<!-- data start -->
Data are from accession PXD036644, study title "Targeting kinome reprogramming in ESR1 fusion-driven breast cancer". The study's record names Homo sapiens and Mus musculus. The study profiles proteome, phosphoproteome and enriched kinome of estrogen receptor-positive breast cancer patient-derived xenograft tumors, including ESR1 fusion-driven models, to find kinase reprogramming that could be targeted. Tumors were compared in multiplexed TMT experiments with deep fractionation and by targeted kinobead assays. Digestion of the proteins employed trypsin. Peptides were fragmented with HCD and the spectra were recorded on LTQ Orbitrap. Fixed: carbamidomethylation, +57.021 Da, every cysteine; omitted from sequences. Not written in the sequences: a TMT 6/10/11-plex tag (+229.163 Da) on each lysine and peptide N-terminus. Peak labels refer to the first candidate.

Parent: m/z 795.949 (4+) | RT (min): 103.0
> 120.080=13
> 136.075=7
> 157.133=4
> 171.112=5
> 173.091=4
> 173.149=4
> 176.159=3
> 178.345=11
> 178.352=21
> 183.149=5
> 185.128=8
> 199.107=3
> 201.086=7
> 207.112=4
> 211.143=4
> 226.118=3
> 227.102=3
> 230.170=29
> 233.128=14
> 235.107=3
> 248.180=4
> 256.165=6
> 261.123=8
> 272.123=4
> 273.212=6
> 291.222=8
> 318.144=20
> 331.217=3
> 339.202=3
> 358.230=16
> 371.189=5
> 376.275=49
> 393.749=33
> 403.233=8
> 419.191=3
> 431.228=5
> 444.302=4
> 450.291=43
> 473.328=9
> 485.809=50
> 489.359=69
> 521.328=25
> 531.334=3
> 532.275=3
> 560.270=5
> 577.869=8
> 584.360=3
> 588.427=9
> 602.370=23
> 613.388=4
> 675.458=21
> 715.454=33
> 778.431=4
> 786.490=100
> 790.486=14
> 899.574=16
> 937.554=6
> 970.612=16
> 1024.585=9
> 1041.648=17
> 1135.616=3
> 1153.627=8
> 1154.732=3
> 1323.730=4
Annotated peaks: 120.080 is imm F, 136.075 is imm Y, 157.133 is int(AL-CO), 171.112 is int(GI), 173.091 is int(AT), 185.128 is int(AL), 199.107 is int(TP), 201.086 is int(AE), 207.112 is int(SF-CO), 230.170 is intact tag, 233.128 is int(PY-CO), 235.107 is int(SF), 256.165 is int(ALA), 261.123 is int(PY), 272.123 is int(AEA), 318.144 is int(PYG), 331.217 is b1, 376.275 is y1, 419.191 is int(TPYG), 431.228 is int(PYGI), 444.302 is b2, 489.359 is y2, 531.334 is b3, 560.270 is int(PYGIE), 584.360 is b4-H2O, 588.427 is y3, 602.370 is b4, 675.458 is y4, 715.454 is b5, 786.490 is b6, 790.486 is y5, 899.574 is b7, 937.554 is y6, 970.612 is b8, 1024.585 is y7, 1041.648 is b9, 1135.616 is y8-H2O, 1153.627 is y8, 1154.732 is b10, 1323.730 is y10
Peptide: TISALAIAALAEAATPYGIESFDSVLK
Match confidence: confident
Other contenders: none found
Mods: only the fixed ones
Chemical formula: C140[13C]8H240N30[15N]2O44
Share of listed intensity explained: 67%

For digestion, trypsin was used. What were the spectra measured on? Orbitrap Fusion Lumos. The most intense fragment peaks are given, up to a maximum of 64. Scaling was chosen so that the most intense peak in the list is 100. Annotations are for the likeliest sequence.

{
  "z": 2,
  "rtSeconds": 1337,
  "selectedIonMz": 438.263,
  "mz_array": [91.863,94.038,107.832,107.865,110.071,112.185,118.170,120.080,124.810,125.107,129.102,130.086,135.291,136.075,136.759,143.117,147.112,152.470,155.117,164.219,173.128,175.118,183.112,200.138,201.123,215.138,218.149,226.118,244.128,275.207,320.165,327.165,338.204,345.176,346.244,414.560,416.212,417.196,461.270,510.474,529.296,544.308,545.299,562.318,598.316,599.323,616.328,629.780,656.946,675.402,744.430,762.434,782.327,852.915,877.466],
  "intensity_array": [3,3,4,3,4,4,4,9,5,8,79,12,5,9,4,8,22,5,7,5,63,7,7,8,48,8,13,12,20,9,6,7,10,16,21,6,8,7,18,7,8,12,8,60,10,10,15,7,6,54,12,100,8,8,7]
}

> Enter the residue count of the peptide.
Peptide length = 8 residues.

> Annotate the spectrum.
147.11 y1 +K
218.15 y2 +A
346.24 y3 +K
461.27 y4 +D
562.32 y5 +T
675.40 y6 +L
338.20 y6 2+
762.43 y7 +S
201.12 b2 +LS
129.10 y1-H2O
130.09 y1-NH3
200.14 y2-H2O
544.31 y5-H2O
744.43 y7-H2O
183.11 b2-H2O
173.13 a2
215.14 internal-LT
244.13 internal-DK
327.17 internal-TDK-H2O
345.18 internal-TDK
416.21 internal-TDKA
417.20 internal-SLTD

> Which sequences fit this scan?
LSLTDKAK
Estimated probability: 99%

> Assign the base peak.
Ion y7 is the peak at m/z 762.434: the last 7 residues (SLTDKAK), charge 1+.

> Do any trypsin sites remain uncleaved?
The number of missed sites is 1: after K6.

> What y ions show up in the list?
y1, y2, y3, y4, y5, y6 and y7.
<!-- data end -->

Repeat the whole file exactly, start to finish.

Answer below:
Data are from accession PXD036644, study title "Targeting kinome reprogramming in ESR1 fusion-driven breast cancer". The study's record names Homo sapiens and Mus musculus. The study profiles proteome, phosphoproteome and enriched kinome of estrogen receptor-positive breast cancer patient-derived xenograft tumors, including ESR1 fusion-driven models, to find kinase reprogramming that could be targeted. Tumors were compared in multiplexed TMT experiments with deep fractionation and by targeted kinobead assays. Digestion of the proteins employed trypsin. Peptides were fragmented with HCD and the spectra were recorded on LTQ Orbitrap. Fixed: carbamidomethylation, +57.021 Da, every cysteine; omitted from sequences. Not written in the sequences: a TMT 6/10/11-plex tag (+229.163 Da) on each lysine and peptide N-terminus. Peak labels refer to the first candidate.

Parent: m/z 795.949 (4+) | RT (min): 103.0
> 120.080=13
> 136.075=7
> 157.133=4
> 171.112=5
> 173.091=4
> 173.149=4
> 176.159=3
> 178.345=11
> 178.352=21
> 183.149=5
> 185.128=8
> 199.107=3
> 201.086=7
> 207.112=4
> 211.143=4
> 226.118=3
> 227.102=3
> 230.170=29
> 233.128=14
> 235.107=3
> 248.180=4
> 256.165=6
> 261.123=8
> 272.123=4
> 273.212=6
> 291.222=8
> 318.144=20
> 331.217=3
> 339.202=3
> 358.230=16
> 371.189=5
> 376.275=49
> 393.749=33
> 403.233=8
> 419.191=3
> 431.228=5
> 444.302=4
> 450.291=43
> 473.328=9
> 485.809=50
> 489.359=69
> 521.328=25
> 531.334=3
> 532.275=3
> 560.270=5
> 577.869=8
> 584.360=3
> 588.427=9
> 602.370=23
> 613.388=4
> 675.458=21
> 715.454=33
> 778.431=4
> 786.490=100
> 790.486=14
> 899.574=16
> 937.554=6
> 970.612=16
> 1024.585=9
> 1041.648=17
> 1135.616=3
> 1153.627=8
> 1154.732=3
> 1323.730=4
Annotated peaks: 120.080 is imm F, 136.075 is imm Y, 157.133 is int(AL-CO), 171.112 is int(GI), 173.091 is int(AT), 185.128 is int(AL), 199.107 is int(TP), 201.086 is int(AE), 207.112 is int(SF-CO), 230.170 is intact tag, 233.128 is int(PY-CO), 235.107 is int(SF), 256.165 is int(ALA), 261.123 is int(PY), 272.123 is int(AEA), 318.144 is int(PYG), 331.217 is b1, 376.275 is y1, 419.191 is int(TPYG), 431.228 is int(PYGI), 444.302 is b2, 489.359 is y2, 531.334 is b3, 560.270 is int(PYGIE), 584.360 is b4-H2O, 588.427 is y3, 602.370 is b4, 675.458 is y4, 715.454 is b5, 786.490 is b6, 790.486 is y5, 899.574 is b7, 937.554 is y6, 970.612 is b8, 1024.585 is y7, 1041.648 is b9, 1135.616 is y8-H2O, 1153.627 is y8, 1154.732 is b10, 1323.730 is y10
Peptide: TISALAIAALAEAATPYGIESFDSVLK
Match confidence: confident
Other contenders: none found
Mods: only the fixed ones
Chemical formula: C140[13C]8H240N30[15N]2O44
Share of listed intensity explained: 67%

For digestion, trypsin was used. What were the spectra measured on? Orbitrap Fusion Lumos. The most intense fragment peaks are given, up to a maximum of 64. Scaling was chosen so that the most intense peak in the list is 100. Annotations are for the likeliest sequence.

{
  "z": 2,
  "rtSeconds": 1337,
  "selectedIonMz": 438.263,
  "mz_array": [91.863,94.038,107.832,107.865,110.071,112.185,118.170,120.080,124.810,125.107,129.102,130.086,135.291,136.075,136.759,143.117,147.112,152.470,155.117,164.219,173.128,175.118,183.112,200.138,201.123,215.138,218.149,226.118,244.128,275.207,320.165,327.165,338.204,345.176,346.244,414.560,416.212,417.196,461.270,510.474,529.296,544.308,545.299,562.318,598.316,599.323,616.328,629.780,656.946,675.402,744.430,762.434,782.327,852.915,877.466],
  "intensity_array": [3,3,4,3,4,4,4,9,5,8,79,12,5,9,4,8,22,5,7,5,63,7,7,8,48,8,13,12,20,9,6,7,10,16,21,6,8,7,18,7,8,12,8,60,10,10,15,7,6,54,12,100,8,8,7]
}

> Enter the residue count of the peptide.
Peptide length = 8 residues.

> Annotate the spectrum.
147.11 y1 +K
218.15 y2 +A
346.24 y3 +K
461.27 y4 +D
562.32 y5 +T
675.40 y6 +L
338.20 y6 2+
762.43 y7 +S
201.12 b2 +LS
129.10 y1-H2O
130.09 y1-NH3
200.14 y2-H2O
544.31 y5-H2O
744.43 y7-H2O
183.11 b2-H2O
173.13 a2
215.14 internal-LT
244.13 internal-DK
327.17 internal-TDK-H2O
345.18 internal-TDK
416.21 internal-TDKA
417.20 internal-SLTD

> Which sequences fit this scan?
LSLTDKAK
Estimated probability: 99%

> Assign the base peak.
Ion y7 is the peak at m/z 762.434: the last 7 residues (SLTDKAK), charge 1+.

> Do any trypsin sites remain uncleaved?
The number of missed sites is 1: after K6.

> What y ions show up in the list?
y1, y2, y3, y4, y5, y6 and y7.